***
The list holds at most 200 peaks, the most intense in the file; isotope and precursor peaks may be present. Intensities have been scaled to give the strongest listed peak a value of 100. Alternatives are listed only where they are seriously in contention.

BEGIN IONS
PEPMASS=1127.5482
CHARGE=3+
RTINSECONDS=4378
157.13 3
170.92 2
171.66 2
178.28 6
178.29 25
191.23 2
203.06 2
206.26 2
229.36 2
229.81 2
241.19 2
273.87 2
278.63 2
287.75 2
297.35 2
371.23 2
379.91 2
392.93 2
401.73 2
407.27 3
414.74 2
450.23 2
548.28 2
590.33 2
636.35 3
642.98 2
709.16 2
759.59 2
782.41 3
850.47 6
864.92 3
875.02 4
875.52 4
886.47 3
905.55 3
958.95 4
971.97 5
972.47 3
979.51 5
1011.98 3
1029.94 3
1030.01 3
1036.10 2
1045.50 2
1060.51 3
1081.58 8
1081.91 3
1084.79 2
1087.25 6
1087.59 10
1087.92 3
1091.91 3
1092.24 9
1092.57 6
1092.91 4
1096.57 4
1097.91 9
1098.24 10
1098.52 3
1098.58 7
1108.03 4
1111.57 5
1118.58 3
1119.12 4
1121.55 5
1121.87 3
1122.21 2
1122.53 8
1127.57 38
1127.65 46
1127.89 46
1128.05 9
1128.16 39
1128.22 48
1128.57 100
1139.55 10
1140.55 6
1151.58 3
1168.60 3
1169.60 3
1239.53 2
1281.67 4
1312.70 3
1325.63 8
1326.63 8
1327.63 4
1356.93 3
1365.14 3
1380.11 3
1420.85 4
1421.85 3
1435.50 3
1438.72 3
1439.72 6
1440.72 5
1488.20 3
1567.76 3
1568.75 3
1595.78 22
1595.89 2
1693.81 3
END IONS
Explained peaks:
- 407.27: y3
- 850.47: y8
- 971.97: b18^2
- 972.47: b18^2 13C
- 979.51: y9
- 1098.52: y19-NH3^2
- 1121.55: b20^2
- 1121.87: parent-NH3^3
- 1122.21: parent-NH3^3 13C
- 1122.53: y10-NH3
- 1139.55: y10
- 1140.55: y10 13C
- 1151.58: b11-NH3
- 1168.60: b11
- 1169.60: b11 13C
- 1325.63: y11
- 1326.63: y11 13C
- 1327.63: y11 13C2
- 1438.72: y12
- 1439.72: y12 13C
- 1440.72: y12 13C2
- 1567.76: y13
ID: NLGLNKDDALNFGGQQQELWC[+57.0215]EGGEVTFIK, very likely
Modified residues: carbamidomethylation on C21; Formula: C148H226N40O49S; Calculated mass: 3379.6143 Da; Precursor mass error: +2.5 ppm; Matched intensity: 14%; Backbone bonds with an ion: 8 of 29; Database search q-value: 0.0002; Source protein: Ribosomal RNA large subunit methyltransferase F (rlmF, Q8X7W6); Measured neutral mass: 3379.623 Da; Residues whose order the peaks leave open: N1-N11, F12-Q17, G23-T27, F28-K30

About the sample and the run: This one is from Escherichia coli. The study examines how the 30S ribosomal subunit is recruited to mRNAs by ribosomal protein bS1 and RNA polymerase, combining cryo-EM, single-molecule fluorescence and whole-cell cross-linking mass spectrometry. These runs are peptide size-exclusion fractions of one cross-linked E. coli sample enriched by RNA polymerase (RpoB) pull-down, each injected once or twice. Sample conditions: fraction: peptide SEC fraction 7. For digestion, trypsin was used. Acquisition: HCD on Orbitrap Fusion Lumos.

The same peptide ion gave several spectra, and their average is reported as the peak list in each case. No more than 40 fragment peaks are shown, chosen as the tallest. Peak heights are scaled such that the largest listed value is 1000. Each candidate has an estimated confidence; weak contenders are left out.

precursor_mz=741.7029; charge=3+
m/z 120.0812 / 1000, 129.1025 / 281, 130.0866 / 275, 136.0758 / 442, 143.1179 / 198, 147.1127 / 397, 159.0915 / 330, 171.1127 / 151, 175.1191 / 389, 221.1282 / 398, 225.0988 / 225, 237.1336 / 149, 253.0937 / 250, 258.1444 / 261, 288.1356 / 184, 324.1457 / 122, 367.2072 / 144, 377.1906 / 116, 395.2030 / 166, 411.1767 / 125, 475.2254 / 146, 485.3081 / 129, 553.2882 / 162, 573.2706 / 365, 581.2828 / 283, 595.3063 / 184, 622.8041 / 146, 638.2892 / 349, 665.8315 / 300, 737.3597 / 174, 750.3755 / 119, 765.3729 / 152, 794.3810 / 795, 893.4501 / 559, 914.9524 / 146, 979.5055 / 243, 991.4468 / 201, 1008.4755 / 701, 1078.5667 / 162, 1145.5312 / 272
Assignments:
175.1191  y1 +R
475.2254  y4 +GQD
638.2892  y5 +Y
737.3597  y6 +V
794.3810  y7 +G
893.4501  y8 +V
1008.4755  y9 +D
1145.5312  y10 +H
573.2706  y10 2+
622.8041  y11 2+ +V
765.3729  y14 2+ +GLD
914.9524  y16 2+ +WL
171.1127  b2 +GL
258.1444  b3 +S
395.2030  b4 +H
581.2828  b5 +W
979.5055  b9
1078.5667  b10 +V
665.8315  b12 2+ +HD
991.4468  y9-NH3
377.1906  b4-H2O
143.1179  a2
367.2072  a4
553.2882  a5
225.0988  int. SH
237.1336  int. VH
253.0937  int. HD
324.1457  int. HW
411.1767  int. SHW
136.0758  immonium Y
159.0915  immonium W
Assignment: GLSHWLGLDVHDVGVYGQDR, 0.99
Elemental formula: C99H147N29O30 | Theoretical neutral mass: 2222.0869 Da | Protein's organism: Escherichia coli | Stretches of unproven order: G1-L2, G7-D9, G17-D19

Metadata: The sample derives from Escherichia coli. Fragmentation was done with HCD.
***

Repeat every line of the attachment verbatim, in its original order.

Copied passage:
The list holds at most 200 peaks, the most intense in the file; isotope and precursor peaks may be present. Intensities have been scaled to give the strongest listed peak a value of 100. Alternatives are listed only where they are seriously in contention.

BEGIN IONS
PEPMASS=1127.5482
CHARGE=3+
RTINSECONDS=4378
157.13 3
170.92 2
171.66 2
178.28 6
178.29 25
191.23 2
203.06 2
206.26 2
229.36 2
229.81 2
241.19 2
273.87 2
278.63 2
287.75 2
297.35 2
371.23 2
379.91 2
392.93 2
401.73 2
407.27 3
414.74 2
450.23 2
548.28 2
590.33 2
636.35 3
642.98 2
709.16 2
759.59 2
782.41 3
850.47 6
864.92 3
875.02 4
875.52 4
886.47 3
905.55 3
958.95 4
971.97 5
972.47 3
979.51 5
1011.98 3
1029.94 3
1030.01 3
1036.10 2
1045.50 2
1060.51 3
1081.58 8
1081.91 3
1084.79 2
1087.25 6
1087.59 10
1087.92 3
1091.91 3
1092.24 9
1092.57 6
1092.91 4
1096.57 4
1097.91 9
1098.24 10
1098.52 3
1098.58 7
1108.03 4
1111.57 5
1118.58 3
1119.12 4
1121.55 5
1121.87 3
1122.21 2
1122.53 8
1127.57 38
1127.65 46
1127.89 46
1128.05 9
1128.16 39
1128.22 48
1128.57 100
1139.55 10
1140.55 6
1151.58 3
1168.60 3
1169.60 3
1239.53 2
1281.67 4
1312.70 3
1325.63 8
1326.63 8
1327.63 4
1356.93 3
1365.14 3
1380.11 3
1420.85 4
1421.85 3
1435.50 3
1438.72 3
1439.72 6
1440.72 5
1488.20 3
1567.76 3
1568.75 3
1595.78 22
1595.89 2
1693.81 3
END IONS
Explained peaks:
- 407.27: y3
- 850.47: y8
- 971.97: b18^2
- 972.47: b18^2 13C
- 979.51: y9
- 1098.52: y19-NH3^2
- 1121.55: b20^2
- 1121.87: parent-NH3^3
- 1122.21: parent-NH3^3 13C
- 1122.53: y10-NH3
- 1139.55: y10
- 1140.55: y10 13C
- 1151.58: b11-NH3
- 1168.60: b11
- 1169.60: b11 13C
- 1325.63: y11
- 1326.63: y11 13C
- 1327.63: y11 13C2
- 1438.72: y12
- 1439.72: y12 13C
- 1440.72: y12 13C2
- 1567.76: y13
ID: NLGLNKDDALNFGGQQQELWC[+57.0215]EGGEVTFIK, very likely
Modified residues: carbamidomethylation on C21; Formula: C148H226N40O49S; Calculated mass: 3379.6143 Da; Precursor mass error: +2.5 ppm; Matched intensity: 14%; Backbone bonds with an ion: 8 of 29; Database search q-value: 0.0002; Source protein: Ribosomal RNA large subunit methyltransferase F (rlmF, Q8X7W6); Measured neutral mass: 3379.623 Da; Residues whose order the peaks leave open: N1-N11, F12-Q17, G23-T27, F28-K30

About the sample and the run: This one is from Escherichia coli. The study examines how the 30S ribosomal subunit is recruited to mRNAs by ribosomal protein bS1 and RNA polymerase, combining cryo-EM, single-molecule fluorescence and whole-cell cross-linking mass spectrometry. These runs are peptide size-exclusion fractions of one cross-linked E. coli sample enriched by RNA polymerase (RpoB) pull-down, each injected once or twice. Sample conditions: fraction: peptide SEC fraction 7. For digestion, trypsin was used. Acquisition: HCD on Orbitrap Fusion Lumos.

The same peptide ion gave several spectra, and their average is reported as the peak list in each case. No more than 40 fragment peaks are shown, chosen as the tallest. Peak heights are scaled such that the largest listed value is 1000. Each candidate has an estimated confidence; weak contenders are left out.

precursor_mz=741.7029; charge=3+
m/z 120.0812 / 1000, 129.1025 / 281, 130.0866 / 275, 136.0758 / 442, 143.1179 / 198, 147.1127 / 397, 159.0915 / 330, 171.1127 / 151, 175.1191 / 389, 221.1282 / 398, 225.0988 / 225, 237.1336 / 149, 253.0937 / 250, 258.1444 / 261, 288.1356 / 184, 324.1457 / 122, 367.2072 / 144, 377.1906 / 116, 395.2030 / 166, 411.1767 / 125, 475.2254 / 146, 485.3081 / 129, 553.2882 / 162, 573.2706 / 365, 581.2828 / 283, 595.3063 / 184, 622.8041 / 146, 638.2892 / 349, 665.8315 / 300, 737.3597 / 174, 750.3755 / 119, 765.3729 / 152, 794.3810 / 795, 893.4501 / 559, 914.9524 / 146, 979.5055 / 243, 991.4468 / 201, 1008.4755 / 701, 1078.5667 / 162, 1145.5312 / 272
Assignments:
175.1191  y1 +R
475.2254  y4 +GQD
638.2892  y5 +Y
737.3597  y6 +V
794.3810  y7 +G
893.4501  y8 +V
1008.4755  y9 +D
1145.5312  y10 +H
573.2706  y10 2+
622.8041  y11 2+ +V
765.3729  y14 2+ +GLD
914.9524  y16 2+ +WL
171.1127  b2 +GL
258.1444  b3 +S
395.2030  b4 +H
581.2828  b5 +W
979.5055  b9
1078.5667  b10 +V
665.8315  b12 2+ +HD
991.4468  y9-NH3
377.1906  b4-H2O
143.1179  a2
367.2072  a4
553.2882  a5
225.0988  int. SH
237.1336  int. VH
253.0937  int. HD
324.1457  int. HW
411.1767  int. SHW
136.0758  immonium Y
159.0915  immonium W
Assignment: GLSHWLGLDVHDVGVYGQDR, 0.99
Elemental formula: C99H147N29O30 | Theoretical neutral mass: 2222.0869 Da | Protein's organism: Escherichia coli | Stretches of unproven order: G1-L2, G7-D9, G17-D19

Metadata: The sample derives from Escherichia coli. Fragmentation was done with HCD.